Symptoms include –

• Tingling
• Numbness (severe or long-term numbness can become permanent)
• Burning

2. Autonomic Neuropathy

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Autonomic neuropathy most often affects the digestive system, especially the stomach,
blood vessels, urinary system, and sex organs.

Symptoms can be –

• Bloating, diarrhea, constipation, heartburn, nausea, vomiting, feeling full after


small meals.
• Blacking out when you stand up quickly, increased heart rate, dizziness, low
blood pressure.
• Sexual dysfunction (males & females).
• Unable to completely empty bladder, bloating, incontinence (leaking urine),
increased urination at night

What are the various stages of Diabetic nephropathy?

Diabetic nephropathy is the most common cause of kidney failure. Scientist have
suggested 5 stages in the progression to kidney failure in people with diabetes –

1. Stage 1 (very early diabetes) Increased demand upon the kidneys is indicated by
an above-normal glomerular filtration.
2. Stage 2 (developing diabetes) The GFR remains elevated or has returned to
normal; development of microalbuminuria.
3. Stage 3 (overt, or dipstick-positive diabetes or macroalbuminuria);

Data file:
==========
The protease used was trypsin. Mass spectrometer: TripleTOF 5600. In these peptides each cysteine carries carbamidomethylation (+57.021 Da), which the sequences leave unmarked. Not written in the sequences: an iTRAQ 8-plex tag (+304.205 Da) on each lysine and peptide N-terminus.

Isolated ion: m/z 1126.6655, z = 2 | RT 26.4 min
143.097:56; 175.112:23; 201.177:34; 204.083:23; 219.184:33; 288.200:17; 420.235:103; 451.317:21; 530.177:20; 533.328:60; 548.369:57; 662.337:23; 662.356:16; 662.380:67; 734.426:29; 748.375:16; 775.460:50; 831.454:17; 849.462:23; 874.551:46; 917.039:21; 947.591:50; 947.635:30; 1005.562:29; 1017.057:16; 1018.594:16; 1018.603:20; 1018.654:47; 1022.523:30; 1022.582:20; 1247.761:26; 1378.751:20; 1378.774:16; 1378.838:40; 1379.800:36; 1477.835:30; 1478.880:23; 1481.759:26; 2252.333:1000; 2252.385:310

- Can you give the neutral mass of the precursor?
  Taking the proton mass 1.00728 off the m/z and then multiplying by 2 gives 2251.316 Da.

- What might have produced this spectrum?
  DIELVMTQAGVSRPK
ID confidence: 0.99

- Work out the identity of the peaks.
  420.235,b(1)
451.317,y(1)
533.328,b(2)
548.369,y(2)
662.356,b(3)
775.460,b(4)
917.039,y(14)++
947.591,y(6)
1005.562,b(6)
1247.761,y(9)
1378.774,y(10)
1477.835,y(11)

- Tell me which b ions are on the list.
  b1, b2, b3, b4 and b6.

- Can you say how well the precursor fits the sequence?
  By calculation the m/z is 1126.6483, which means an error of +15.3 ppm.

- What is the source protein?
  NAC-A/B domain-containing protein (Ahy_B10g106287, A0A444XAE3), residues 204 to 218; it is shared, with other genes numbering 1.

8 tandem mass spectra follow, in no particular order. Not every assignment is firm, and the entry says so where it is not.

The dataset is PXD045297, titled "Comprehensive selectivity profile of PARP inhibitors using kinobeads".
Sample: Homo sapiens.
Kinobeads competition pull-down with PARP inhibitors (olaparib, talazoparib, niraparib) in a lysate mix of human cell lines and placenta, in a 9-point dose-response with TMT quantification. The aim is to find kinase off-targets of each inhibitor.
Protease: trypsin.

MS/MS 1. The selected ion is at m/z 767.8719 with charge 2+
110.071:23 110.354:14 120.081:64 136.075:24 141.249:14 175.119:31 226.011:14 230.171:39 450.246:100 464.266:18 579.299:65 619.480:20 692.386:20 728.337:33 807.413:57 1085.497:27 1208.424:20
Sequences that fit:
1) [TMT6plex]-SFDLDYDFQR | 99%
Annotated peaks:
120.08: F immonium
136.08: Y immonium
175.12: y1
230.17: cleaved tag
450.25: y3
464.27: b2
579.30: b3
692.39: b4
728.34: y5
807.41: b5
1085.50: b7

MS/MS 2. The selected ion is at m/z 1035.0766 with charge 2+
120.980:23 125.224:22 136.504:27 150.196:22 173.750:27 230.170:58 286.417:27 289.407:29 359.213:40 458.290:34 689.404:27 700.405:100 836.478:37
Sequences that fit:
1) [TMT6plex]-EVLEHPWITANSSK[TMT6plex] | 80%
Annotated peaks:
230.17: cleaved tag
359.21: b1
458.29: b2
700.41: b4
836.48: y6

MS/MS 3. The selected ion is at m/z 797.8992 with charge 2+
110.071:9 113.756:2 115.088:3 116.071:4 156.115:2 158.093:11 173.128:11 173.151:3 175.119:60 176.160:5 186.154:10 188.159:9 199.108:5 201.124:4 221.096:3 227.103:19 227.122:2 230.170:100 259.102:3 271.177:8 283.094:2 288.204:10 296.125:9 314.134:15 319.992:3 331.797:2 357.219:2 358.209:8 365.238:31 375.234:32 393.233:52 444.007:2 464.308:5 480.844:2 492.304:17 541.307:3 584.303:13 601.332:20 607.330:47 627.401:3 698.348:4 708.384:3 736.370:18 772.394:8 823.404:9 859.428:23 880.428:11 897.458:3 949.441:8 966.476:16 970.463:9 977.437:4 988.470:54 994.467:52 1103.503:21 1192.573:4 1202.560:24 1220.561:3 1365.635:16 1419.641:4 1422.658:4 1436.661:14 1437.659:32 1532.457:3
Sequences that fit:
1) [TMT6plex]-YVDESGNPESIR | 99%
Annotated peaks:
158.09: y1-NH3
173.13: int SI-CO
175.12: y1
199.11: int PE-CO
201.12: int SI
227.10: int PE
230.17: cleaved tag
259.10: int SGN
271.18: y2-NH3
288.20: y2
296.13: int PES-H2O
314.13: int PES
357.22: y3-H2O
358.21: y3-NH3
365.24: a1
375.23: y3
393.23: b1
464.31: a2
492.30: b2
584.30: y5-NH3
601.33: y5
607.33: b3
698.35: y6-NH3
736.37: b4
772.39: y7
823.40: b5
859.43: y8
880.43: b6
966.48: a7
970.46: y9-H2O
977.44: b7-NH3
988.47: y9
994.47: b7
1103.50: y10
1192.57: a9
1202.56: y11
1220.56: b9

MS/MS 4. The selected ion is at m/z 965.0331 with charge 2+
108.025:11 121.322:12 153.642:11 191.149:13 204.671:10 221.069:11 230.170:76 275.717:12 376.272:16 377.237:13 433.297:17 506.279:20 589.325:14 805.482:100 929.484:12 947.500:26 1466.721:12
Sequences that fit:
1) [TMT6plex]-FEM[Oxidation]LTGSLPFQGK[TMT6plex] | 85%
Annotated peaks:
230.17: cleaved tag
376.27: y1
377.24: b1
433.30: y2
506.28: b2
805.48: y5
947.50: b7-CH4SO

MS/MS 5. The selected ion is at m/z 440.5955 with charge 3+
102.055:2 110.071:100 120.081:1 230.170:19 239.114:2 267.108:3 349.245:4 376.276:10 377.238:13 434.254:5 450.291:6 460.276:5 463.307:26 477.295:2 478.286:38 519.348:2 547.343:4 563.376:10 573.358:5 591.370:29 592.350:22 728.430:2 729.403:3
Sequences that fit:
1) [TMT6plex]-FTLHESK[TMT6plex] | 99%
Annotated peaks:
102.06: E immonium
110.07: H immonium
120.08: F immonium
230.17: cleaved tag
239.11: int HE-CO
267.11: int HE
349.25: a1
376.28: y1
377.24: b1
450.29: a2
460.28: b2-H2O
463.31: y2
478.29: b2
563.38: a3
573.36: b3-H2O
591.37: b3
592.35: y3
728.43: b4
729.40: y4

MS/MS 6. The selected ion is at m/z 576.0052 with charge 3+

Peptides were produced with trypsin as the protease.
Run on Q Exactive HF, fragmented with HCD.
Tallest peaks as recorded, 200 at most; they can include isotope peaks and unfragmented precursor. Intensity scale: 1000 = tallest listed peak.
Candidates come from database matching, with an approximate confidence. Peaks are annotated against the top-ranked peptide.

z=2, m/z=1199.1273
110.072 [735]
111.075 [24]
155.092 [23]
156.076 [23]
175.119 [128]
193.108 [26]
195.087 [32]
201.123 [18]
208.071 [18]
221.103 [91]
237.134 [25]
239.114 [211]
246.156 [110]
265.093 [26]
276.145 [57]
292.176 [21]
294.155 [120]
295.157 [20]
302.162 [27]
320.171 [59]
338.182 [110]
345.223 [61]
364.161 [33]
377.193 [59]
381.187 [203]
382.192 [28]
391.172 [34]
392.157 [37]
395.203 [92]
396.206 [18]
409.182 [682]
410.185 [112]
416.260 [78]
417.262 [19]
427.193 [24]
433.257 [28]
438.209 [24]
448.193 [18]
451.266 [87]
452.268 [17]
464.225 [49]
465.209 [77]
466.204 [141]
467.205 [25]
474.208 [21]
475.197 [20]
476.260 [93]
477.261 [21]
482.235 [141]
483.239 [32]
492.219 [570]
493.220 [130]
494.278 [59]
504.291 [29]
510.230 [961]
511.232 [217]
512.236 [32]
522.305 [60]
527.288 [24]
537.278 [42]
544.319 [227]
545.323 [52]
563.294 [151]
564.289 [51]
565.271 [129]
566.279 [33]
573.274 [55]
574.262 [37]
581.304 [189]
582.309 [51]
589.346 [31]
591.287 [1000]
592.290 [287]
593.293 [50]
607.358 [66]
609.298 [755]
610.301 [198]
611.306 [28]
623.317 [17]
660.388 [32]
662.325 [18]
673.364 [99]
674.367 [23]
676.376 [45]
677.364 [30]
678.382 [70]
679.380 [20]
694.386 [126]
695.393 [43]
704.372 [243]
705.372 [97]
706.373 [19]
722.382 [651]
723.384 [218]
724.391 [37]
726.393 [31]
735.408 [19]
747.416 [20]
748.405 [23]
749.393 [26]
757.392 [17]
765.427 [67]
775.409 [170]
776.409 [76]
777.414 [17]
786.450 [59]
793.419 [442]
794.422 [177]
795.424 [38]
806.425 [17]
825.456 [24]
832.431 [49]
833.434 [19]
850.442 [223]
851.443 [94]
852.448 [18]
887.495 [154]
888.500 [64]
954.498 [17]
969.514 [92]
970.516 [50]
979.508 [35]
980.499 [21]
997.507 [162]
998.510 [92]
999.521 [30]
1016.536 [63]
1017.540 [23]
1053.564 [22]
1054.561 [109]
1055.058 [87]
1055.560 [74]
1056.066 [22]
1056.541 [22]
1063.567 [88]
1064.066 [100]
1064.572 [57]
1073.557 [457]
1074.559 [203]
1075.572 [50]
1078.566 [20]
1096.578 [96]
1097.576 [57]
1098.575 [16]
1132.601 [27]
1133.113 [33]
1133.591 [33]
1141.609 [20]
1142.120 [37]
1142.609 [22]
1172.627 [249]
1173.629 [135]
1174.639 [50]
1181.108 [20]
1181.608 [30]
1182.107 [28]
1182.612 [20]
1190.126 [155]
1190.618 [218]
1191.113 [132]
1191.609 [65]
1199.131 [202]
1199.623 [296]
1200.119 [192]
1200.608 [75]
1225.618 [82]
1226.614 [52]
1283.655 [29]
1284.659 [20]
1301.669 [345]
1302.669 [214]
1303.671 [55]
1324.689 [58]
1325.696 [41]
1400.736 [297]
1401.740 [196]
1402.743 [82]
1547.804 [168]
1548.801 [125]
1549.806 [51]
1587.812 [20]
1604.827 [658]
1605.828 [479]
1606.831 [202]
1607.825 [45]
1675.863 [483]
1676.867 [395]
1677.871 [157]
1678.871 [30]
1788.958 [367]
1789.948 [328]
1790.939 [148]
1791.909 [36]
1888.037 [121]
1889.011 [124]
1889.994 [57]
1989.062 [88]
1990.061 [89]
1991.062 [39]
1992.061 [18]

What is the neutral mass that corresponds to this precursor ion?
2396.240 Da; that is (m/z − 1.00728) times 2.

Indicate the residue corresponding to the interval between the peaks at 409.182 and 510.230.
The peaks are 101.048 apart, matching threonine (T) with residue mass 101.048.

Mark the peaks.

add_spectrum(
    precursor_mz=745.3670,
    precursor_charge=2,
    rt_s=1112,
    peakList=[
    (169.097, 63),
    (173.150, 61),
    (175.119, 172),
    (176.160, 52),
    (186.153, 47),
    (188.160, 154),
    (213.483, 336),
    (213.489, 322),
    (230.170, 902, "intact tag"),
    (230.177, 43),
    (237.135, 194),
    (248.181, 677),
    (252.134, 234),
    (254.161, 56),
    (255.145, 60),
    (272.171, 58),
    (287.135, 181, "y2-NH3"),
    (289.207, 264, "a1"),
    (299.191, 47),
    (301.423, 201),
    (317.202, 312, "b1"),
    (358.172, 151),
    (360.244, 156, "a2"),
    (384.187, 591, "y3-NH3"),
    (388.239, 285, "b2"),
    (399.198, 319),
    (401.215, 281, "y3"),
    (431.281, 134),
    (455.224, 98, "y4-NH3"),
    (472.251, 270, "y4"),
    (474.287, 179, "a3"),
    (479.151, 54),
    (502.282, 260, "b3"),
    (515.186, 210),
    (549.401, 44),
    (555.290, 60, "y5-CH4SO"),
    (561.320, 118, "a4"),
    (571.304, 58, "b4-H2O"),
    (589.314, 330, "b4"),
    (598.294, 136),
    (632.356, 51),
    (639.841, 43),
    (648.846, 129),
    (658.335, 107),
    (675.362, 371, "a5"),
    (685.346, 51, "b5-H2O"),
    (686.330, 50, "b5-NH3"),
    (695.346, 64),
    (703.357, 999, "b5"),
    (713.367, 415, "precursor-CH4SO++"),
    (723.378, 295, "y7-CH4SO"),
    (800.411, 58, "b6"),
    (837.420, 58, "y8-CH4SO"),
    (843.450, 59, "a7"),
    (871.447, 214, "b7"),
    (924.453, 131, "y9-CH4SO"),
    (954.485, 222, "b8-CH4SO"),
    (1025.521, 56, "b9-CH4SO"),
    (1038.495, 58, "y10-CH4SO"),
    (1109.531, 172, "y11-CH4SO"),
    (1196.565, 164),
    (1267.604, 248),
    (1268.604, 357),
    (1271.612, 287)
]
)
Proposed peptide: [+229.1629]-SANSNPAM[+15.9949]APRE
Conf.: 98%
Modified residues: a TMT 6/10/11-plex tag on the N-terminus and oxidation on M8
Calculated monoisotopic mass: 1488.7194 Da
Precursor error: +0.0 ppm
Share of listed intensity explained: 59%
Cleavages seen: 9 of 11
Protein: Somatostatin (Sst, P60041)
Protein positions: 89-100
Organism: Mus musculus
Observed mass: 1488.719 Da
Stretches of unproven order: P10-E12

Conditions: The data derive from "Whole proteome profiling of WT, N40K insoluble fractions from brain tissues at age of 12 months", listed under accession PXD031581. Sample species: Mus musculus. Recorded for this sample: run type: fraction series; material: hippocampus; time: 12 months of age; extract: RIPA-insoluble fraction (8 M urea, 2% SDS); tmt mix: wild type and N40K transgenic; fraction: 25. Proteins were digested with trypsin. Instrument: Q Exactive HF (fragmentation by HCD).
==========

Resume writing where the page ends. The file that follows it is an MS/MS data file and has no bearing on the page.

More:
Hypertension may develop.
4. Stage 4 (late-stage diabetes). “advanced clinical nephropathy.” GFR < 75
milliliters per minute. Almost all patients have hypertension at stage 4.
5. Stage 5 (end-stage renal disease, ESRD) - GFR <10 mL/min) and renal
replacement therapy (i.e., hemodialysis, peritoneal dialysis, kidney
transplantation) is needed.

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MACROVASCULAR COMPLICATIONS
What are the various cardiovascular complications in Diabetes
patients?

More than 60% of DM patients die due to CAD. Most common CVD includes –

• Hypertension
• CAD
• Heart Failure

Hypertension –

As per JNC VII, hypertension is defined as sustained increase in “Systolic “ Blood


Pressure > 140 mmHg and / or “Diastolic” Blood Pressure > 90.

How hypertension is classified?

In Type-2 Diabetes mellitus hypertension is closely associated with hyperinsulinemia.


The probably mechanism involved Na+ & H2O retention by high concentration of
insulin. Diabetes patients have 3-4 higher risk of developing hypertension than normal
persons.

Category SBP DBP


Normal < 120 and <80
Pre hypertension 120-139 and /or 80-89
Hypertension
Stage I 140-159 and /or 90-99
Stage II ≥ 160 and /or ≥ 100

How hypertension is managed in Type-2 Diabetes Mellitus?

The most common drug of choice as per various clinical studies are –

In Type-1 Diabetes mellitus – ACEI (Angiotensin converting enzyme inhibitors).

In Type-2 Diabetes mellitus – ARBs (Angiotensin receptor blockers).

Depending on various co-morbid conditions or in uncontrolled hypertension combination


therapy is used which consists of addition of other classes of drugs like - diuretics,
calcium channel blockers, β-blockers etc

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What is Coronary Artery Disease (CAD)?